The main story at this year's Boston Marathon was the heat, which rose to 89 degrees during the event.
Race winner Wesley Korir didn't ignore that factor, employing strategy rather than speed to win the 116th running of the famous race. He said as much after the race, via the Associated Press:
Korir, a resident of Louisville, Ky., who is seeking U.S. citizenship, said he likes running in the heat because it allows him to think more about strategy than speed. That outlook may have helped him when the lead pack picked up its pace and left him behind before Heartbreak Hill.
“When they took off, I wish I had an opportunity to tell them, ‘You guys are crazy,’” Korir said. “I was not going to go with them. I thought about my daughter. I thought about my wife. I didn’t want to go to the hospital. I wanted to go home.”
Sure, his finish time of two hours, 12 minutes and 40 seconds wasn't blazing by any stretch of the imagination. But with the sun blazing enough as it was, it was all he needed to win and earn a cool $150,000 for doing so.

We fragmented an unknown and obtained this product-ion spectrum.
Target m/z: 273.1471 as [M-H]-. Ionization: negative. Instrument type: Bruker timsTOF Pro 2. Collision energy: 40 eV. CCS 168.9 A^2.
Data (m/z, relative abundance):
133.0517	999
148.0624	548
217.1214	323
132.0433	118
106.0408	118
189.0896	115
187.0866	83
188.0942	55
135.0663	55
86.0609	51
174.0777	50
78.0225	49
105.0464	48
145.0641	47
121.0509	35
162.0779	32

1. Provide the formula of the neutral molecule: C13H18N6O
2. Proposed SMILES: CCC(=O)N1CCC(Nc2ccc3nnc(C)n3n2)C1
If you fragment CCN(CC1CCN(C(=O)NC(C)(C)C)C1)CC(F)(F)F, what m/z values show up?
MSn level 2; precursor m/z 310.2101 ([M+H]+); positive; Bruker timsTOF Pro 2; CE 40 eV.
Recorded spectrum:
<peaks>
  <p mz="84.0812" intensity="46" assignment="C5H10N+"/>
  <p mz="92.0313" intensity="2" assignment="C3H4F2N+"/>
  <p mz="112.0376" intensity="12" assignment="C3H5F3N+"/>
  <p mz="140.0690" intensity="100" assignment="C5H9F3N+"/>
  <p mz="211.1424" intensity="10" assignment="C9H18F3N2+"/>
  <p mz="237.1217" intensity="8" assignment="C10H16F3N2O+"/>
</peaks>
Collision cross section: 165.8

I think we often think of running events as purely physical endeavors. In sprinting, it's the fastest guy that wins. In distance races, whoever has the most endurance wins in the end.
To a certain extent, that holds true. But strategy also plays a big part in any race, namely the longer events. When do you hold back with the pack, and when do you make your push? Do you go for the early lead or hold back and make your move late, when others are tiring?
Determining that strategy was especially important this year. According to the Associated Press, 2,181 runners needed help at Boston Athletic Association medical tents (the most ever), 500 runners were treated at Red Cross stations, 215 runners who were taken to area hospitals and 15 to 20 of those runners were admitted overnight.
Thankfully, race organizers were prepared, and no casualties occurred. And racers like Korir proved that strategy often trumps speed in such an event, especially when the elements make their way into the story.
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